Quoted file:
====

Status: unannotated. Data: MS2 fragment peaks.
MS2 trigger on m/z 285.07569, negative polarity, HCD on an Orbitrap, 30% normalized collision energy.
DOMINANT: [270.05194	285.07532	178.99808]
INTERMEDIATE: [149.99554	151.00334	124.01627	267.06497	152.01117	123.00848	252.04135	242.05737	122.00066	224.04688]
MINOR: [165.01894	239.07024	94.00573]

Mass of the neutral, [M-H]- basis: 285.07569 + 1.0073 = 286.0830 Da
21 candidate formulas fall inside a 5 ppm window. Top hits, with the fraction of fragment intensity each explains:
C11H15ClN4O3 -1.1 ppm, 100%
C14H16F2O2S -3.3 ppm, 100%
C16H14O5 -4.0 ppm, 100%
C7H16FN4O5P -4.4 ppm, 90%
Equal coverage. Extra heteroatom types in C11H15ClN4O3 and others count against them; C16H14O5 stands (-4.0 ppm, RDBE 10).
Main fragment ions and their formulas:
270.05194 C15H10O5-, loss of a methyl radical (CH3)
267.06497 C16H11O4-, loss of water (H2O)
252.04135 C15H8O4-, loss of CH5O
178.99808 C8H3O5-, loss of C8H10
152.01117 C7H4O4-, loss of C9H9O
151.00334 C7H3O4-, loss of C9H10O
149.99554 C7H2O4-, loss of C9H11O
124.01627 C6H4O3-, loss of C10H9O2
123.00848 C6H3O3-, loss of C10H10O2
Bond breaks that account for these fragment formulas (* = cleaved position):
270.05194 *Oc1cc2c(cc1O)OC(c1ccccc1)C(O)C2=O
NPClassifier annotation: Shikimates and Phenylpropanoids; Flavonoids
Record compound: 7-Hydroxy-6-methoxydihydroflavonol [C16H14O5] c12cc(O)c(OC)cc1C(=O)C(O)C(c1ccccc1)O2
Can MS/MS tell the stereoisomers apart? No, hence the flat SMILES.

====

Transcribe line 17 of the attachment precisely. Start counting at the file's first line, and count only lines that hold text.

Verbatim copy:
178.99808 C8H3O5-, loss of C8H10